self-murder

murder

[mur-der]
noun
1.
Law. the killing of another human being under conditions specifically covered in law. In the U.S., special statutory definitions include murder committed with malice aforethought, characterized by deliberation or premeditation or occurring during the commission of another serious crime, as robbery or arson (first-degree murder) and murder by intent but without deliberation or premeditation (second-degree murder)
2.
Slang. something extremely difficult or perilous: That final exam was murder!
3.
a group or flock of crows.
verb (used with object)
4.
Law. to kill by an act constituting murder.
5.
to kill or slaughter inhumanly or barbarously.
6.
to spoil or mar by bad performance, representation, pronunciation, etc.: The tenor murdered the aria.
verb (used without object)
7.
to commit murder.
Idioms
8.
get away with murder, Informal. to engage in a deplorable activity without incurring harm or punishment: The new baby-sitter lets the kids get away with murder.
9.
murder will out, a secret will eventually be exposed.
10.
yell/scream bloody murder,
a.
to scream loudly in pain, fear, etc.
b.
to protest loudly and angrily: If I don't get a good raise I'm going to yell bloody murder.

Origin:
1300–50; Middle English mo(u)rdre, murder, variant (influenced by Old French murdre < Germanic) of murthre murther

self-murder, noun
self-murdered, adjective

homicide, kill, manslaughter, murder (see synonym study at kill).


4. See kill1.
Dictionary.com Unabridged
Based on the Random House Dictionary, © Random House, Inc. 2014.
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Collins
World English Dictionary
murder (ˈmɜːdə)
 
n
1.  manslaughter Compare homicide the unlawful premeditated killing of one human being by another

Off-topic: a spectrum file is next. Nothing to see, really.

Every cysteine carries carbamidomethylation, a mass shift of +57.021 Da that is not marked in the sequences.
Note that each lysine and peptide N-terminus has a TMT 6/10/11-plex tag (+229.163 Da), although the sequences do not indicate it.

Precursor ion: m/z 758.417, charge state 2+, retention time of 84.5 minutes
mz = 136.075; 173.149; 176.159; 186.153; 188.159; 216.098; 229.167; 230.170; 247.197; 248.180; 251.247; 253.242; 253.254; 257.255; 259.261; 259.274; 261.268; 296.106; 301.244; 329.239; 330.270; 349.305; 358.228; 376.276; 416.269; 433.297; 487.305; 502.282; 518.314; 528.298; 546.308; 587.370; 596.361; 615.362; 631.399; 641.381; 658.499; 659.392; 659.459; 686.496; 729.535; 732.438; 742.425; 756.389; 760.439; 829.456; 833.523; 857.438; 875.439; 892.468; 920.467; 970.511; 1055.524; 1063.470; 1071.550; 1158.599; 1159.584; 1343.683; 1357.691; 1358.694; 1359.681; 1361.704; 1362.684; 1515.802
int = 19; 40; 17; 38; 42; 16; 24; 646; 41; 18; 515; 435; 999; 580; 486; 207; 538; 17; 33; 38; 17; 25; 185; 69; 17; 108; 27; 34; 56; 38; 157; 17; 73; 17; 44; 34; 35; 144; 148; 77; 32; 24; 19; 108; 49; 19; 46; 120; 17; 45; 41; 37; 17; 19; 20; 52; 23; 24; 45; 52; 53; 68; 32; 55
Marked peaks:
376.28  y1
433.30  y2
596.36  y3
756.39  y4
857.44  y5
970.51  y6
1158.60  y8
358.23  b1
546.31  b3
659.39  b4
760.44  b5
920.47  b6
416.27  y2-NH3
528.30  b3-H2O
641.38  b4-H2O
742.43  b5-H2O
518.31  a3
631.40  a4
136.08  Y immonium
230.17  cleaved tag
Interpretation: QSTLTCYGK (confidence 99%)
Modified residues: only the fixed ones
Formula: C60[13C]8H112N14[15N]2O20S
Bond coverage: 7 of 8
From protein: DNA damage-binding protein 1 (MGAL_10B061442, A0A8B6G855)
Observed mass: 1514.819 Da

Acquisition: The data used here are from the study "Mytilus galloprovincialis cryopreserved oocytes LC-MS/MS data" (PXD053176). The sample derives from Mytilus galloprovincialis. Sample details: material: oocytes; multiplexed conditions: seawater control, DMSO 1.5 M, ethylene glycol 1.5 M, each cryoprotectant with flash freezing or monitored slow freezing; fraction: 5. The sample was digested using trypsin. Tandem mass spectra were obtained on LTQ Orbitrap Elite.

2.  informal something dangerous, difficult, or unpleasant: driving around London is murder
3.  informal cry blue murder to make an outcry
4.  informal get away with murder to escape censure; do as one pleases
 
vb
5.  (also intr) to kill (someone) unlawfully with premeditation or during the commission of a crime
6.  to kill brutally
7.  informal to destroy; ruin: he murdered her chances of happiness
8.  informal to defeat completely; beat decisively: the home team murdered their opponents
 
[Old English morthor; related to Old English morth, Old Norse morth, Latin mors death; compare French meurtre]
 
'murderer
 
n
 
'murderess
 
fem n

Collins English Dictionary - Complete & Unabridged 10th Edition
2009 © William Collins Sons & Co. Ltd. 1979, 1986 © HarperCollins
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Etymonline
Word Origin & History

murder
O.E. morðor (pl. morþras) "secret killing of a person, unlawful killing," also "mortal sin, crime, punishment, torment, misery," from P.Gmc. *murthran (cf. Goth maurþr, O.Fris. morth, O.N. morð, M.Du. moort, Ger. Mord "murder"). from PIE *mrtro-, from base *mor-/*mr- "to die" (cf.
L. mors, gen. mortis "death;" mori "to die;" see mortal). The spelling with -d- probably reflects influence of Anglo-Fr. murdre, from O.Fr. mordre, from M.L. murdrum, from the W.Gmc. root. Viking custom, typical of Gmc., distinguished morð (O.N.) "secret slaughter," from vig (O.N.) "slaying." The former involved concealment, or slaying a man by night or when asleep, and was a heinous crime. The latter was not a disgrace, if the killer acknowledged his deed, but he was subject to vengeance or demand for compensation.
"Mordre wol out that se we day by day." [Chaucer, "Nun's Priest's Tale," c.1386]
Weakened sense of "very unpleasant situation" is from 1878. The verb is O.E. myrðrian, from P.Gmc. *murthjan. Related: Murdered; murdering.
Online Etymology Dictionary, © 2010 Douglas Harper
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Easton
Bible Dictionary

Murder definition


Wilful murder was distinguished from accidental homicide, and was invariably visited with capital punishment (Num. 35:16, 18, 21, 31; Lev. 24:17). This law in its principle is founded on the fact of man's having been made in the likeness of God (Gen. 9:5, 6; John 8:44; 1 John 3:12, 15). The Mosiac law prohibited any compensation for murder or the reprieve of the murderer (Ex. 21:12, 14; Deut. 19:11, 13; 2 Sam. 17:25; 20:10). Two witnesses were required in any capital case (Num. 35:19-30; Deut. 17:6-12). If the murderer could not be discovered, the city nearest the scene of the murder was required to make expiation for the crime committed (Deut. 21:1-9). These offences also were to be punished with death, (1) striking a parent; (2) cursing a parent; (3) kidnapping (Ex. 21:15-17; Deut. 27:16).

Easton's 1897 Bible Dictionary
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